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When practicing steep turns, I'm running into an unusual phenomenon. If the airplane is losing altitude in coordinated flight and I apply aft stick pressure to pitch up and correct, I notice that the ball swings to the outside of the turn indicating a skidding condition. Conversely if the airplane is gaining altitude and I release back pressure to the stick to descent, the ball always swings to the inside of the turn, indicating a slip. This seems counter intuitive as one would think that an increase in AoA to gain altitude would result in increased adverse yaw, requiring more rudder pressure in the direction of the turn and less rudder pressure when the nose is lowered resulting in a lower AoA and adverse yaw.

I suspect the reason here has to do with the direction the nose is being forced in by the elevator input during the turn. At a steep bank angle the nose is inadvertently being pulled inside the turning flightpath which results in a skidding condition, which should, therefore, be countered by less rudder pressure in the direction of the turn. Conversely when elevator pressure is reduced, the nose would tend to stray outside of the tangential flightpath, resulting in a slipping condition. The end byproduct of this would be reduced or even cross control inputs needed to maintain coordinated flight. Can anyone else confirm this?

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    $\begingroup$ What kind of airplane is it? $\endgroup$ – GdD Jan 14 at 16:30
  • $\begingroup$ C172, PA28, you name it. $\endgroup$ – Carlo Felicione Jan 16 at 22:23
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It is important to realize the "ball" is simply rolling back and forth in a curved glass tube to indicate the direction of net G forces. It is also known as an inclinometer. What is happening in your steep turn is the elevator/wing orientation is now at an angle to gravity, so pulling "up" also tightens your turn radius, forcing the "ball" to the outside. In a steep turn the elevator becomes more "rudder-like". If you roll to 90 degrees, the elevator IS your rudder, and the rudder will pitch your nose up or down.

Your thought to "step on the ball" is correct, as rudder input will raise nose and help hold altitude. Try adding a bit more power too. Pulling alot more elevator to hold altitude in a steep turn is not good technique as it can lead to a stall or spiral dive. Sometimes just rolling to a slightly lower bank angle will do the trick.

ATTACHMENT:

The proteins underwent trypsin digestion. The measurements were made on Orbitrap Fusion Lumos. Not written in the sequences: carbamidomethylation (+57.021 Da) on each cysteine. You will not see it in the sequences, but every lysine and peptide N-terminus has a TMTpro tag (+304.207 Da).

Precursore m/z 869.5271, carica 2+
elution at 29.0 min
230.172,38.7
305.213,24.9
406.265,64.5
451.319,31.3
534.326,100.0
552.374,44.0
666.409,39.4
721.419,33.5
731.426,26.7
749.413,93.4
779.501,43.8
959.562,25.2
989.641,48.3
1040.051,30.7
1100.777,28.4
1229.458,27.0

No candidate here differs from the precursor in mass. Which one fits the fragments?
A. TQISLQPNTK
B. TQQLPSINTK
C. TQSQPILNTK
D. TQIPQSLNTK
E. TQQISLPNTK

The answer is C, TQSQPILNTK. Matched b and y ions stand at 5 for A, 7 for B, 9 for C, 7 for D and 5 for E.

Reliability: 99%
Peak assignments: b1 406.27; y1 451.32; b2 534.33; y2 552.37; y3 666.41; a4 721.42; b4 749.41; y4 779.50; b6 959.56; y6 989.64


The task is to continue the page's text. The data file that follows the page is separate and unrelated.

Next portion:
I would review this with an instructor, but a little "rudder to the sky" may help here.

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  • $\begingroup$ Sorry Robert I'm not sure this is good advice. It sounds like you are introducing the concept of adding top rudder to hold the nose up in a turn, which is a slipping turn, and which has resulted in countless stall spin accidents. Rudder to center the ball. Period. If the airplane isn't going where you want it, pitch, power, roll, whatever, but the ball should always be centered and you do whatever you have to do with your feet to keep it centered. $\endgroup$ – John K Jan 14 at 16:47
  • $\begingroup$ @John K. I really like your practical experience. This is why this should be reviewed with a qualified instructor. Please note though, in a steep turn, especially if CG is forward, the nose will tend to drop. A little opposite rudder (which would center the ball) would be the least of my worries. Excessive elevator the biggest. Adding power helps, and I (cheated a little) by rolling to a slightly lower bank too. $\endgroup$ – Robert DiGiovanni Jan 14 at 16:57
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In a steep turn you are making power changes, pitch changes and also making constant corrections with aileron to hold the bank angle, without even realizing it. Once established in the turn some airplanes require a bit of in-turn aileron to hold the bank angle, some hold the bank with neutral aileron, and some require top aileron to keep from overbanking. The top and down aileron inputs are inducing constantly changing adverse yaw forces which come and go, changing torque effects from the engine with power adjustments are producing changing yaw forces, and gyro precession from the prop from pitch motions are inducing yaw forces which come and go, and there are bumps, and you start running into your own wake.

In other words, you are in a machine pulled along by a big torque producing gyro that is slithering and sliding around in a gas with half a dozen forces and moments interacting on it simultaneously. With all the subtle forces and inputs happening during a turn, I don't think you can identify and act on a single phenomenon like that. What you have to do is, well, just do whatever it takes to hold the bank angle, altitude and center the ball and don't overthink it.

If you fly gliders, which use a yaw string that is more sensitive than a ball, even without the torque and gyro effects of an engine, the yaw string drifts this way and that while in a turn, seemingly independent of the aileron position some of the time. You generally make stabs of rudder in concert with aileron, but sometimes the yaw string seems to have a mind of its own and you just do what you have to do with your feet.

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